Use your voice to control timers when tracking manufacturing work orders.
Yep, voice control over work order timers. Now!
Let’s say you’ve got twenty work orders on the shop floor at any given time. Or fifty. And, you want to measure how long they take. Turns out, you can start a timer using voice control, and stop the same timer at a later time, also with voice.
How can I add barcoding to my manufacturing shop? You’ll just need a Chromebook connected to Wi-Fi, some barcode labels printed in a word processor, and Standard Time® manufacturing software. That is the simplest collection of tools to do the job.
After assembling those items above, you can collect employee hours for work orders on the shop floor. The barcode scans will tell you the employee who did the work, the start and stop times, actual work, work order, client, and any other scans you want to collect. Print it out, export to Excel, or pay employees by their scans.
Here’s a quick way to find if timers are running for time logs, projects, users, and project tasks. This lets you check shop floor timer status, which is usually started by scanning barcodes.
Your employees are starting timers in Standard Time with barcodes, right? Those timers use projects, tasks, and people, true? Then the method in this video should help you identify which jobs, tasks, and people have timers running at any given time. Simple!
Check them after everybody has clocked in and out to make sure everything is as expected.
The video below describes a sequence of events that automatically creates manufacturing work orders when inventory is low. (scroll down below video for more)
Let’s assume you pull items from inventory for manufacturing. (You manufacture something that includes other pre-built assemblies) You have to maintain stock of the pre-built items so they are always available for use in other product. Problem is, it’s hard to remember to restock inventory when it’s low. You may pull a few off the rack and never remember to replenish them. The last thing you want is to go back and find the rack empty! Now you’ve got to build those items before you can fulfill your orders.
Wouldn’t it be nice if you got an email when inventory stock fell? And even nicer if a new work order was created, telling you to build and replenish inventory? Such an automated system would let you keep inventory levels high enough to fulfill orders when they came in.
This video describes exactly how to do this.
The sequence goes something like this:
BOM is scanned and deducted from inventory
Stock quantity drops below a threshold
New work order is automatically created
Email notification is sent
Employees build and replenish inventory from the work order
Work order is completed and deactivated
Most of these steps are accomplished with barcode scanners on the shop floor. Employees may not realize the automation occurring in the background, but admins and project managers will appreciated it.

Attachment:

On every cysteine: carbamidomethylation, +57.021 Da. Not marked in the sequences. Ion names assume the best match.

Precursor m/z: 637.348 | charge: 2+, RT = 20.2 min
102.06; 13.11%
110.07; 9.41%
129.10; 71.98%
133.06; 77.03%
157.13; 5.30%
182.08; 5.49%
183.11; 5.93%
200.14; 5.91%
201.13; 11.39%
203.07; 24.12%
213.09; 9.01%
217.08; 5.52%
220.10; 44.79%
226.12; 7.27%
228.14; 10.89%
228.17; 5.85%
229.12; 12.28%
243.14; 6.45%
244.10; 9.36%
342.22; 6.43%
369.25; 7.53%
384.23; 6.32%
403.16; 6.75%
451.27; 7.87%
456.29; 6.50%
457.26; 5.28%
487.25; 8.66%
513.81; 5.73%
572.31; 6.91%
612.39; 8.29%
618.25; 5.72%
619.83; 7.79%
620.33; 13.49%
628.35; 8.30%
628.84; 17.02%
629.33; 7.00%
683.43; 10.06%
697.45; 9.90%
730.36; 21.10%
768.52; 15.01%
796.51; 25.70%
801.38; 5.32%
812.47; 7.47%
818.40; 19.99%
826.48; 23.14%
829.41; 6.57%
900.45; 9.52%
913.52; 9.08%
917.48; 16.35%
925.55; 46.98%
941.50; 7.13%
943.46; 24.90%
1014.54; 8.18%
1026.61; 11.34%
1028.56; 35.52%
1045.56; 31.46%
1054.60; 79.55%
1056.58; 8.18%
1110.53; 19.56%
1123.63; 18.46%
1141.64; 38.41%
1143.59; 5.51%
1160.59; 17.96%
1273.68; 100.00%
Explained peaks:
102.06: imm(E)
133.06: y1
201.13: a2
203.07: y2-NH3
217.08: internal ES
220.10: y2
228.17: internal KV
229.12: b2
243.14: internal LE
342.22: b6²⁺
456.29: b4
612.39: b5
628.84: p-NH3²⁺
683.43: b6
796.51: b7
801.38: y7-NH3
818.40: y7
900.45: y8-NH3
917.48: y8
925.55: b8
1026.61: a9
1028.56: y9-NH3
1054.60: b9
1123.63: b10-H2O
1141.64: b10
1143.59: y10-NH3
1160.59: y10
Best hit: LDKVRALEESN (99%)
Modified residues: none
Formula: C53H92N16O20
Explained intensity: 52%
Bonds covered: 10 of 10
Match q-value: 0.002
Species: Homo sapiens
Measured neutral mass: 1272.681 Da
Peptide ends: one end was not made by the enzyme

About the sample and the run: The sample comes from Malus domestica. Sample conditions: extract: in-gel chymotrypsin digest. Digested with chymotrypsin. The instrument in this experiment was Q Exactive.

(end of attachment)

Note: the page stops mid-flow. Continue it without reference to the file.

The video below is a cute way to illustrate cutting manufacturing time. Fact is, you gotta do it one way or another. You can’t keep going the way you are, with manual processes and verbal work order communication. You have to automate. (scroll for the video)
Barcodes are a great way to automate work order processing.
Just scan your username, work order, and task. A timer starts that contains the employee and job, plus a lot of other information related to clients, machines, assembly lines, and locations. You’re collecting about a dozen other little things that can be reported on.
What do you do with all that information? Find ways to change. Improve. Adjust. Every improvement you make has the potential to save you money. That’s how barcodes cut manufacturing time.
When you’re managing projects, information display is everything. Here’s a quick tip to enhance your experience. (See video below.)
The video below shows how to arrange columns for best results during management. It talks about creating subviews of columns that apply to a particular need. These collections of columns help you see the exact information you need for any need, and let you quickly switch from one subview to another. In other words switch from one set of information to a completely different set with just a few clicks. Scroll below the video for more…
Let’s say you have one subview of columns for costs, another for graphical task display, and still another for task dates. Instead of cramming all that onto one view, why not chop it up into subviews. Then you can quickly switch between views to see relevant information.
Each subview is an arrangement of columns.
You arrange columns to make sense to you. And you create as many subviews as you need for all your project management needs.
Standard Time® is mostly a manufacturing project planning tool. It has some pretty rich displays and dashboards. These subviews are just part of the big picture. There are many other things like this to explore.
Here’s an advanced video for you technical project management types. Consider renaming your custom database fields with “pretty names” for use in SQL scripts and reporting.
True, this video is not for everyone. It’s just for those hardcode reporting and scripting techies. This video shows how to rename database fields you are using in your reports and SQL scripts. The “big ugly” database column names you get by default for your custom fields can be renamed to make things easier for IT folks creating reports and writing scripts. Here’s how to rename them